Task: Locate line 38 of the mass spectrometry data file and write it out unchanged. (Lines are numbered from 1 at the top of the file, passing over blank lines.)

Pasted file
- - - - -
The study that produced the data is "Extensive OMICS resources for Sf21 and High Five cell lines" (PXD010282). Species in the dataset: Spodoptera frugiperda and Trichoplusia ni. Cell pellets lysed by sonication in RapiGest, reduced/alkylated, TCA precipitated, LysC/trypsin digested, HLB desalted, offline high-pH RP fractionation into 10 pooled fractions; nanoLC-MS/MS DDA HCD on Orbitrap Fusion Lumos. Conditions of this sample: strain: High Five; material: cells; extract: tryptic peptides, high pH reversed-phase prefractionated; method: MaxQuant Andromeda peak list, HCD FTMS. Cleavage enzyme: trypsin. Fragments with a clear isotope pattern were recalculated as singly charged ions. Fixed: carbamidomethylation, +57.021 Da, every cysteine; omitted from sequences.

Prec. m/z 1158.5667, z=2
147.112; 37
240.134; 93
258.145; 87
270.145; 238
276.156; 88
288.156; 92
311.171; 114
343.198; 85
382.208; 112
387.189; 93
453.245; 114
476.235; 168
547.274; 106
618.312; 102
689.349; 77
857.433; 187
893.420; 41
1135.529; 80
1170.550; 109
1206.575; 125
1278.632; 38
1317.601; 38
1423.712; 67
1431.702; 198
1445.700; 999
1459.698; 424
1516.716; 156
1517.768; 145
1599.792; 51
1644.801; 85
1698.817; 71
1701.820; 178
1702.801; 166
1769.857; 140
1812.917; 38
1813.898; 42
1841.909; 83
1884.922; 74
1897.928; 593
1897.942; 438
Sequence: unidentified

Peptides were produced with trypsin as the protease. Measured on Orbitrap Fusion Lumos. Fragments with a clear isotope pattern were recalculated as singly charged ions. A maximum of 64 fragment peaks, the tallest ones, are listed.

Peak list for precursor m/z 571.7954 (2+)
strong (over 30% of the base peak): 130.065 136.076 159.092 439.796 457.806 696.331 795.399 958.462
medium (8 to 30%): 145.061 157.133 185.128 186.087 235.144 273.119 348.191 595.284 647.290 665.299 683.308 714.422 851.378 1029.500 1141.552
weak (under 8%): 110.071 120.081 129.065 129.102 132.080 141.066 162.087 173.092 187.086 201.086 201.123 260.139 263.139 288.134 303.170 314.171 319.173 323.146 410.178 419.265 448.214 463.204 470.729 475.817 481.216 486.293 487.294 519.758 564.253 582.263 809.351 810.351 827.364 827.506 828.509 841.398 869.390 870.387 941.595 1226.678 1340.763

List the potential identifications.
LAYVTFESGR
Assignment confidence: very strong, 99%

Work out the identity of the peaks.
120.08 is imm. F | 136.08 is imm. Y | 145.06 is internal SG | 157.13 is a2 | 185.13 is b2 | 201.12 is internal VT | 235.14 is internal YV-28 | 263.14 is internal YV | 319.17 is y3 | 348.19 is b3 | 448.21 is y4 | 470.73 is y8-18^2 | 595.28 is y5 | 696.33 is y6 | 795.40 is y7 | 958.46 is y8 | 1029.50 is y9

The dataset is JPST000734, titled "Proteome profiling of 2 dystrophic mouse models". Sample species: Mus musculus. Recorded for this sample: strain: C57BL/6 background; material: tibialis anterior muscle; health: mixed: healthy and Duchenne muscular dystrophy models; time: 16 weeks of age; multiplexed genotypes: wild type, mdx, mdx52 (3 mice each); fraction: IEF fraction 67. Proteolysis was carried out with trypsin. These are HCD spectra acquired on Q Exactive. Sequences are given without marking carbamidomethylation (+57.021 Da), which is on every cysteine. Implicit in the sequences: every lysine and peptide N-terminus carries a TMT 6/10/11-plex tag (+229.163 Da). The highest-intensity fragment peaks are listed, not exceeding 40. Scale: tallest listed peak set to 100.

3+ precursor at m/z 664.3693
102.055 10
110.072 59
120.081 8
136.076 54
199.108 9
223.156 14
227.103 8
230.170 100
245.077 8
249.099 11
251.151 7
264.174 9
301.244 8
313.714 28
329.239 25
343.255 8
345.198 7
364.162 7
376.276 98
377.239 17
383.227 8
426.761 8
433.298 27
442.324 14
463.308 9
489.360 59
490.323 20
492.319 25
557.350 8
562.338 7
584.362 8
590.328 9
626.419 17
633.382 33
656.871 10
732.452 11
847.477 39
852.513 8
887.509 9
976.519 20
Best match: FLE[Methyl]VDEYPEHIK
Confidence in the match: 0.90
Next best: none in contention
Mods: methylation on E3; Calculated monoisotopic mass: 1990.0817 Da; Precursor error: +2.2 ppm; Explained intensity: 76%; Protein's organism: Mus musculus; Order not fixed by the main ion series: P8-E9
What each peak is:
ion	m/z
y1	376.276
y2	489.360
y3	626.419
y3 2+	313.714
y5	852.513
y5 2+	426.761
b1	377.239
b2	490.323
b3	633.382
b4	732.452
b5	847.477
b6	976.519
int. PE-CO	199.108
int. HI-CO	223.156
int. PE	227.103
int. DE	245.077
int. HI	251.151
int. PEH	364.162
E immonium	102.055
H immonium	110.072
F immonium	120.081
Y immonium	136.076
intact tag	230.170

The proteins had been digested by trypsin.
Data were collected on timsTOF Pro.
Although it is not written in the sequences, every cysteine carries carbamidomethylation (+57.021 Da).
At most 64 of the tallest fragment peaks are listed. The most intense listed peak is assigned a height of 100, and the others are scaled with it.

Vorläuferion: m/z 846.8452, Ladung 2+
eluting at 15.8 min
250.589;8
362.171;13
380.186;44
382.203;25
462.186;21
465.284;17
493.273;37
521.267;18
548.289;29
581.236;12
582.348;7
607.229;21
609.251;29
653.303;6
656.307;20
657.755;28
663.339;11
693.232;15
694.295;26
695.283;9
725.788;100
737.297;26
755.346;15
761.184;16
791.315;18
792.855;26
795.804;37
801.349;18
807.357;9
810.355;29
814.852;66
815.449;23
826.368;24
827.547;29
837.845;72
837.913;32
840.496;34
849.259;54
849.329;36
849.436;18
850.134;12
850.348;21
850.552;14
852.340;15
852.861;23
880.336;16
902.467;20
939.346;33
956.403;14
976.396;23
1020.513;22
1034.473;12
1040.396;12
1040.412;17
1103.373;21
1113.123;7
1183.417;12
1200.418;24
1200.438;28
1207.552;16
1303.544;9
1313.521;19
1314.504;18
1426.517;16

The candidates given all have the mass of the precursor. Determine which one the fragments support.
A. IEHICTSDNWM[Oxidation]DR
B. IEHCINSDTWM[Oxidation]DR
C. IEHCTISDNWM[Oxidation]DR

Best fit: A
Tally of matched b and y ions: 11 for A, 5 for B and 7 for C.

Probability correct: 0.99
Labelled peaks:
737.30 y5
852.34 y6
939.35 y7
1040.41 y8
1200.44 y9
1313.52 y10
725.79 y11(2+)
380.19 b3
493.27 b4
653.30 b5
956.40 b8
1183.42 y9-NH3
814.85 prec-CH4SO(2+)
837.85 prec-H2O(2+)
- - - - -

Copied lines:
1813.898; 42